“We didn’t have fancy baby seats back then! Or even seat belts! Our 1959 Behemalux had a rope on the back of the seat. We used to shut up and hold on!”
Ah, the good old days. Back when babies could fly around in a car and it was OK because LOVE and GUTS would keep them alive! Damn restraints took that all away.
“We never sassed our parents. If we did, we got a well-deserved tirade and pop in the chops with a bullwhip! Because back then, parents didn’t want to be friends. They wanted you to wet your pants with fear every time they walked in the room, then whip you for wetting your pants. And by God, it worked! I wouldn’t be who I am today without their tough love!”
Yes, you wouldn’t be a vengeful punishment fetishist who transfers everything you hated about your upbringing (and led to decades of rebellion and resentment) onto your own children, because that’s what you know. Even in this comment, though, you tacitly acknowledge that something is wrong with those days, because obviously you aren’t doing the same things. Is it possible to brag about something you lament?
“We weren’t politically correct! We said what we wanted to say, flew the flags we wanted to fly, wore what we wished to wear and to hell with anyone else if they were offended.”
Yes, you could be a bigot in public back then. I don’t see how that’s changed much.
(Tangent: In my experience, a lot of the same people who decry race mixing also want everyone to drop hyphenated ethnicities and just be “Americans.” Interesting dichotomy.)
“I worry about the young generation and who among them is going to lead one day.”
I don’t. I’m worrying enough about who the older generations continue to offer up. I reject the notion that elders automatically know better and that youth are stupid nose-pickers who can’t be trusted with themselves. Why? Because experience has taught me that we’re all human, and no humans are infallible.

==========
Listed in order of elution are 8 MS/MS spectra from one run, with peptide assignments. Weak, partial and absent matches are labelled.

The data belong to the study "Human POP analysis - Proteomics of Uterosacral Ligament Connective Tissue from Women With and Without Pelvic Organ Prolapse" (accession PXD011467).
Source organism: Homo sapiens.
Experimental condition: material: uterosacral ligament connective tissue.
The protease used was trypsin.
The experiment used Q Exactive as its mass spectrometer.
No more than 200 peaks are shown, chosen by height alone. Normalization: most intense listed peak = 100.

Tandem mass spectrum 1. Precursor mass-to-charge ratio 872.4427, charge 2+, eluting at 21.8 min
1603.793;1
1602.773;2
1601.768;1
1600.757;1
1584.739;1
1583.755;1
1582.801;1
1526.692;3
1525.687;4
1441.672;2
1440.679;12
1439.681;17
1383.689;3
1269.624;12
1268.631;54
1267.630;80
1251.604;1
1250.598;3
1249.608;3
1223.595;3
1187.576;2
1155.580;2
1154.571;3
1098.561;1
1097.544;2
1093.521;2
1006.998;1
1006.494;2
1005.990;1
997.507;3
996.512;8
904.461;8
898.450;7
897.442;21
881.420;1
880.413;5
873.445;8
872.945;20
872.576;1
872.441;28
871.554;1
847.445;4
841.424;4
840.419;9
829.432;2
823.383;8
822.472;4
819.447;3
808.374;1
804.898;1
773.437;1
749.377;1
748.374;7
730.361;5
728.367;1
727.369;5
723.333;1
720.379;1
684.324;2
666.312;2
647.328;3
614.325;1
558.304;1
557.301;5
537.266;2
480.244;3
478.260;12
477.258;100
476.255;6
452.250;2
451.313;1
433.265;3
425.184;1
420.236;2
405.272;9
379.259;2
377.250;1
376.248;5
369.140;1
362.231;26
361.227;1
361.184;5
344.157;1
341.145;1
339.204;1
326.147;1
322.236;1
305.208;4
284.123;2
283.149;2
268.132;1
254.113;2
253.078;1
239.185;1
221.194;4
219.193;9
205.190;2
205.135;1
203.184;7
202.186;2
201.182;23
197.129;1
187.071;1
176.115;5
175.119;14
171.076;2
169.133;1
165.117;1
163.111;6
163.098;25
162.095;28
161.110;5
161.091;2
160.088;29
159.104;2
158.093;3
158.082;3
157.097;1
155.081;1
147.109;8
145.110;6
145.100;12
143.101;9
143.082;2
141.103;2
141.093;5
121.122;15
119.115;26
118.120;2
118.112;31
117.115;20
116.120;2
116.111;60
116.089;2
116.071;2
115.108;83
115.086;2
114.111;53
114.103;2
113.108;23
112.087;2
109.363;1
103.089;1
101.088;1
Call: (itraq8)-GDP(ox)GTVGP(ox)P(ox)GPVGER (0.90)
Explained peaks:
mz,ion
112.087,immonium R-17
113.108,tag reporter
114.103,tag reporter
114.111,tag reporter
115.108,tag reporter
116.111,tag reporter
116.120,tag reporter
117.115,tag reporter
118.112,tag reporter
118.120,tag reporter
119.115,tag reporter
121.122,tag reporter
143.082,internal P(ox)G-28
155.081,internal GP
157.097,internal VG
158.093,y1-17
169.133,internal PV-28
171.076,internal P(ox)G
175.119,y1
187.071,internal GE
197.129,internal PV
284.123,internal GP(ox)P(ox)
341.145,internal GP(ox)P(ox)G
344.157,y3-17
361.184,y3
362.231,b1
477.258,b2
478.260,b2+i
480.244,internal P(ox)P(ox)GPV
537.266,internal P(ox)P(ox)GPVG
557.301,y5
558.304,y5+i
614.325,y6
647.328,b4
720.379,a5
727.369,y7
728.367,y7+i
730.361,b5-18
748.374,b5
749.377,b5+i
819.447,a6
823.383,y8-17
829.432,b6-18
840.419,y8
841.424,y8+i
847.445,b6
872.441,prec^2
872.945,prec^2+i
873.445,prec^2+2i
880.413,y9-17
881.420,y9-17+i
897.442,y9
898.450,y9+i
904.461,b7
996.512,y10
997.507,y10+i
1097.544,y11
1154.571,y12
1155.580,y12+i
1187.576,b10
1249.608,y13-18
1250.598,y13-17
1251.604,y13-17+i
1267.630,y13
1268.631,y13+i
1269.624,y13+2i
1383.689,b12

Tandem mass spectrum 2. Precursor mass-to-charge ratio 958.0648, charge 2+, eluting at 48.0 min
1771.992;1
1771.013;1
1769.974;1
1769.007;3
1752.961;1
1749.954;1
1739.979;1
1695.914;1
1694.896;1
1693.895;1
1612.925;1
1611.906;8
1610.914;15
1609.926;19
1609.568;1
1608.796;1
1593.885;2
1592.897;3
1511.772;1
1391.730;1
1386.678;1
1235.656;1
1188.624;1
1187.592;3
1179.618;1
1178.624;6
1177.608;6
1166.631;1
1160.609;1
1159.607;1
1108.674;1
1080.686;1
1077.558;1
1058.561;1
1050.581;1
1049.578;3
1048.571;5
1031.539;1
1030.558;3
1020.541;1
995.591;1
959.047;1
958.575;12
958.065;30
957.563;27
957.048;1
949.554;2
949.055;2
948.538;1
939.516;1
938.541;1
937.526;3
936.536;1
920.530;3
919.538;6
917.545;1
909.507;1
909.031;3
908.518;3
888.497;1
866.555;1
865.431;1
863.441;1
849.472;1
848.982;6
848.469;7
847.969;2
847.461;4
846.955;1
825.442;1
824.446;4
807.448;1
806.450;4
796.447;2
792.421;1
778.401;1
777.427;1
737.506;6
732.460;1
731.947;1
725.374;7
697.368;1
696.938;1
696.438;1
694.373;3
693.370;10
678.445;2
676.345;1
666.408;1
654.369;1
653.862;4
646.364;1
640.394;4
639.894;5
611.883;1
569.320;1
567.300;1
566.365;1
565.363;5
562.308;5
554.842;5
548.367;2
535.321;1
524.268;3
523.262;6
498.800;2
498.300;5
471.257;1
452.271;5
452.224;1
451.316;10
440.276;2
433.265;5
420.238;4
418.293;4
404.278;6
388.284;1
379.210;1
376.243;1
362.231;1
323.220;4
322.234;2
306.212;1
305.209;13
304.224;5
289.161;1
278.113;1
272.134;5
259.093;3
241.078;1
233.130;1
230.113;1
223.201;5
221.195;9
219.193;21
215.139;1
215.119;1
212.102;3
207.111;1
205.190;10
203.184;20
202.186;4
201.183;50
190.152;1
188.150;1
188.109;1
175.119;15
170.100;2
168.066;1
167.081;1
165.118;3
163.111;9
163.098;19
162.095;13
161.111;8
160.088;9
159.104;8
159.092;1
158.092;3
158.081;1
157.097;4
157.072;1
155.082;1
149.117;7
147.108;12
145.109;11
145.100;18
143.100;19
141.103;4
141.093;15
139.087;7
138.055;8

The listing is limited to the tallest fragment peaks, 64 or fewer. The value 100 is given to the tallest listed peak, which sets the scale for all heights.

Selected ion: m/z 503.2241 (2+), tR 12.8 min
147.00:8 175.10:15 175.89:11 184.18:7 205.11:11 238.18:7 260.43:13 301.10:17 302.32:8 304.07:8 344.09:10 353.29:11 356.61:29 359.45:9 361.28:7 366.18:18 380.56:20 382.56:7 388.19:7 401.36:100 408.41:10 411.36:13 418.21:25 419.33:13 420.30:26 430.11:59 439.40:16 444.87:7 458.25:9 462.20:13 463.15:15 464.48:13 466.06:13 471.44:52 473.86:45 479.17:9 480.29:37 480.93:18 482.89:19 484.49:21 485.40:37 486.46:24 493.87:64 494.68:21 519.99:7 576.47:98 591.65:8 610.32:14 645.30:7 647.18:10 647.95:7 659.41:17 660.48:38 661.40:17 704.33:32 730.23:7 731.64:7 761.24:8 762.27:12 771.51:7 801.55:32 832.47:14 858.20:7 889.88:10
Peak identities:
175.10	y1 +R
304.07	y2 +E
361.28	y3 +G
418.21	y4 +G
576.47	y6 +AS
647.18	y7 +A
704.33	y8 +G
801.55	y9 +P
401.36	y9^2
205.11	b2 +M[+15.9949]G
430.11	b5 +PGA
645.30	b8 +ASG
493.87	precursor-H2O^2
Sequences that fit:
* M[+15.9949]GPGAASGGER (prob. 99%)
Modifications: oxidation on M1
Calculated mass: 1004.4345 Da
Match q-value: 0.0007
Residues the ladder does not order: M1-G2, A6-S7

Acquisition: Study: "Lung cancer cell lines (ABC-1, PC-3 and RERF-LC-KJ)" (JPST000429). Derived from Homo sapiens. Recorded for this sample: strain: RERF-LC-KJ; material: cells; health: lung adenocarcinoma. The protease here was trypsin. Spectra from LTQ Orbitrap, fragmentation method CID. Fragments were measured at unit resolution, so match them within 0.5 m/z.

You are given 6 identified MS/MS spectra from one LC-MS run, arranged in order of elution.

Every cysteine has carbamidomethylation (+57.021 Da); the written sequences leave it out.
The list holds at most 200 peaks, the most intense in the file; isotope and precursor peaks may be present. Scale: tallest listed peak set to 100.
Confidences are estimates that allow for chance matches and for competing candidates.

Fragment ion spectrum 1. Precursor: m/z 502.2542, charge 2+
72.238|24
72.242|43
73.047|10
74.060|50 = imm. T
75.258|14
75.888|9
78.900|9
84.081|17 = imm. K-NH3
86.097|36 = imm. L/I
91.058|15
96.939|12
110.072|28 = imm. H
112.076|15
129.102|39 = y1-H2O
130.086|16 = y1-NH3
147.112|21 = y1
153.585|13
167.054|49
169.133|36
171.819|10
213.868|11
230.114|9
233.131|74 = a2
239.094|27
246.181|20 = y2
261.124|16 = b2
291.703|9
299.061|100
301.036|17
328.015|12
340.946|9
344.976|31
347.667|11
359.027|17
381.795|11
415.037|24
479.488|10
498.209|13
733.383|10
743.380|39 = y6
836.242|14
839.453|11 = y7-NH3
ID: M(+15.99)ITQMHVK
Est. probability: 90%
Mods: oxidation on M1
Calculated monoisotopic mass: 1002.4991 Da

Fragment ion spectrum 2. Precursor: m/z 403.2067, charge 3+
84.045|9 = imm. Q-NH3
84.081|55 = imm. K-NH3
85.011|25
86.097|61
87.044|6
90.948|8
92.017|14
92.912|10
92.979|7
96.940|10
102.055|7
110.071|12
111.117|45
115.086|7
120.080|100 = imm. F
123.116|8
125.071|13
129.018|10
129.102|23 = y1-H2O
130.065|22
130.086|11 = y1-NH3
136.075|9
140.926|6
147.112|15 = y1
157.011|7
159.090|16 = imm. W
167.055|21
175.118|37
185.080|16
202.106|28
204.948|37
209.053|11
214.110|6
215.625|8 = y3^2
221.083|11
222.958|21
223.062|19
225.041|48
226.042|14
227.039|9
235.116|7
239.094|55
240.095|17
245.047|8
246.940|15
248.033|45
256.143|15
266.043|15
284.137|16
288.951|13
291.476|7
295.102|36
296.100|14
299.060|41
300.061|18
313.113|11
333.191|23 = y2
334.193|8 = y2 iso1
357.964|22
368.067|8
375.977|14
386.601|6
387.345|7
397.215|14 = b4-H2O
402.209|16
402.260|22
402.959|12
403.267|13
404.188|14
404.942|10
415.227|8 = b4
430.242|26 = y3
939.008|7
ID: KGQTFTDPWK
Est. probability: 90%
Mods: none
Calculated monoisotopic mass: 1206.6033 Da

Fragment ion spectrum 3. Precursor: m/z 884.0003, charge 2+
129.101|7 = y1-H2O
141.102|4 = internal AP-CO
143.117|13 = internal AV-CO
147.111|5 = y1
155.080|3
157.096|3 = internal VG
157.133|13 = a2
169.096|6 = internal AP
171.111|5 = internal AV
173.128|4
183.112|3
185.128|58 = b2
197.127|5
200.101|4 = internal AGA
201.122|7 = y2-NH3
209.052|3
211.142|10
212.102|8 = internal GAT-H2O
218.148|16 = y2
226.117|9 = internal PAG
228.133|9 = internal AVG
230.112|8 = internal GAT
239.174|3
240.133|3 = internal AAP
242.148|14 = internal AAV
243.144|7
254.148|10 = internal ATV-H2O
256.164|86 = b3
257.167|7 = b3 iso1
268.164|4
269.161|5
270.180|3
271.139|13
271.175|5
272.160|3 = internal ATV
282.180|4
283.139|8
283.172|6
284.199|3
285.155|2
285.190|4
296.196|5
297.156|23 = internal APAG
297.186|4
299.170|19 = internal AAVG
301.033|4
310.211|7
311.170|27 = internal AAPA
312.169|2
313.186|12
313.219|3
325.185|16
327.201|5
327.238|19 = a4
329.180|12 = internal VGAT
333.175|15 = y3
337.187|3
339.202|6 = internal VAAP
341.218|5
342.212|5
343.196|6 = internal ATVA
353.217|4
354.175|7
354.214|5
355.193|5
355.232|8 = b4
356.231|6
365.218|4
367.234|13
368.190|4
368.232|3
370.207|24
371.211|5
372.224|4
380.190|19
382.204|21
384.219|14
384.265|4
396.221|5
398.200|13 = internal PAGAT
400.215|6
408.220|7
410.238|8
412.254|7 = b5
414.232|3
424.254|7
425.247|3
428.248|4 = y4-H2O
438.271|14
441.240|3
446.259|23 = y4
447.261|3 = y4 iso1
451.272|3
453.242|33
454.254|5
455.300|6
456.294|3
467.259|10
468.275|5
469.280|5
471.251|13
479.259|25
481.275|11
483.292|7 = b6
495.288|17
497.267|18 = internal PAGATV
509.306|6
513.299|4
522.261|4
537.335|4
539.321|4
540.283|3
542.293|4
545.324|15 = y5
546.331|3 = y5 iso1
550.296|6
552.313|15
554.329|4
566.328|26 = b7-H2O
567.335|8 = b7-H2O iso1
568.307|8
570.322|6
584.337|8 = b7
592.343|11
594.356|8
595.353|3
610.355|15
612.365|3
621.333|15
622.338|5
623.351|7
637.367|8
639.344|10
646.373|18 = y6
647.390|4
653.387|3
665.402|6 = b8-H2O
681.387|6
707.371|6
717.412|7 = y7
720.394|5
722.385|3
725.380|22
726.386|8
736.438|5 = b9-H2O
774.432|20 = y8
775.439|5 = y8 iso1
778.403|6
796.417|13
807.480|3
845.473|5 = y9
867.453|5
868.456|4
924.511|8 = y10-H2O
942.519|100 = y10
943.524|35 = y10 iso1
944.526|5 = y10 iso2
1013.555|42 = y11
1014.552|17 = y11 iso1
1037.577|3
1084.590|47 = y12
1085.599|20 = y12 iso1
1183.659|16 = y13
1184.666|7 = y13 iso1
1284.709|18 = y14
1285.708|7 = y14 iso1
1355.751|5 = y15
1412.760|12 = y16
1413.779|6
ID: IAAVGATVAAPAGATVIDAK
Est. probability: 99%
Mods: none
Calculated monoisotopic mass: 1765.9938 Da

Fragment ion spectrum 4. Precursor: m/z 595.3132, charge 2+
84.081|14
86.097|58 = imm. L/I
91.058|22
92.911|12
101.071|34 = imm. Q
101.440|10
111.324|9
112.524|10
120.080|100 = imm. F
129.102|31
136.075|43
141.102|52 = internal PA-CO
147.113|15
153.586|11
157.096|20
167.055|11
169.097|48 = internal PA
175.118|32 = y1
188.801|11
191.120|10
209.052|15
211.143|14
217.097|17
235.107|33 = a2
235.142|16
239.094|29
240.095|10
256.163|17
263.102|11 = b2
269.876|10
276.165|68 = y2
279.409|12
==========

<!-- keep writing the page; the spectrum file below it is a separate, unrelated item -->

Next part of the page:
Even when we live hardscrabble lives, we romanticize our youth and enshrine it forever as our frame of reference. So when we inevitably grow up and see life’s gritty realities, we think things have gotten worse. And as we age, we see the younger generation pick up on the life we’ve left behind. This makes us pine for the past, which was a better time because it was our time. We hadn’t yet dealt with sea changes and our generational loss of innocence. But we mistake that for concrete truth, and thus have disdain for “kids these days.” And we think kids are hopeless because we, as kids, couldn’t see ourselves through adult eyes. Bottom line, we see the same things from different perspectives in our lives, and it always leads to the same conclusion: that the past was better and the future is dim.
Guess what. It isn’t. As Billy Joel sang, “The good old days weren’t always good and tomorrow’s not as bad as it seems.”
“My ____ were better than your _____.”
No they weren’t. You were better back then. Now you’re set in your ways and it’s someone else’s turn to get set in their ways so that they can one day say that their blanks were better than their descendants’ blanks.
So from now on, I won’t insist that my upbringing/tastes/etc. are innately better than those of other generations. No one should. Because when it comes down to it, we’re all pretty much the same.